Alaska Editorial: Sneaky raise: Allowances become surreptitious salaries

This editorial first appeared in the Fairbanks Daily News-Miner:

 

State law provides each member of the Legislature an annual allowance “for postage, stationery, stenographic services, and other expenses.”

Members of the Senate are allocated $20,000 per year, while members of the House, whose districts have half the population of senators, receive $16,000.

An office allowance is reasonable, even though the “other expenses” have become far more significant than postage in the age of electronic communication.

What is not reasonable is the action taken by the Legislative Council in December to treat all office allowance funds as personal income for legislators. Under this approach, taxes are withheld and legislators are free to spend the rest of the “allowance” as they wish, with no reporting requirements.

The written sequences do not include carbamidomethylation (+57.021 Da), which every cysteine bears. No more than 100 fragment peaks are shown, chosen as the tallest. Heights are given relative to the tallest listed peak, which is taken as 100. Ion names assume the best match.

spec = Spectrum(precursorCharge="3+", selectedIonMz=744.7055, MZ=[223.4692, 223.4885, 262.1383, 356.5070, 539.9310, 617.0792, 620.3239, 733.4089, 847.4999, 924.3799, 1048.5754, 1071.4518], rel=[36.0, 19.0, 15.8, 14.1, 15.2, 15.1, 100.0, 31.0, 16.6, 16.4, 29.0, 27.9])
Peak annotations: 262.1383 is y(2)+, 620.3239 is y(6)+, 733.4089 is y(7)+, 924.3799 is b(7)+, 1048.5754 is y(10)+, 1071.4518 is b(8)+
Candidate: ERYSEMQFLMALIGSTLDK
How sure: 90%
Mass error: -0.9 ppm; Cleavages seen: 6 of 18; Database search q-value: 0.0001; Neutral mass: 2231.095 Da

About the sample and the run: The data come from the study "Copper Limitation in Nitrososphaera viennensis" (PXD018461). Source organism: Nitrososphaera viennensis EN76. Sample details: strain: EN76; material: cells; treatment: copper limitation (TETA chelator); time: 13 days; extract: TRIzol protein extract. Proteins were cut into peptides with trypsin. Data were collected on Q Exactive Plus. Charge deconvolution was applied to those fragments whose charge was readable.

The most prudent step is for the Legislature to override the action of the Legislative Council and treat the office allowance as a reimbursable account.

That way taxes won’t be withheld — which would mean that more of the money would go for legitimate office expenses, and any funds that are not spent would remain in the treasury.

There are signs that members of both parties recognize the problem with the new system.

The new chairman of the Legislative Council, Rep. Mike Hawker, an Anchorage Republican, said it needs a “stronger review.”

Rep. Scott Kawasaki, a Fairbanks Democrat, said, “Most members think it’s a huge problem and want to change it now.”

Democratic Sen. Berta Gardner of Anchorage has introduced a bill to restrict the accounts to qualified business expenses, a simple fix that should be approved. Any additional amounts should remain with the state treasury and not in the pockets of legislators.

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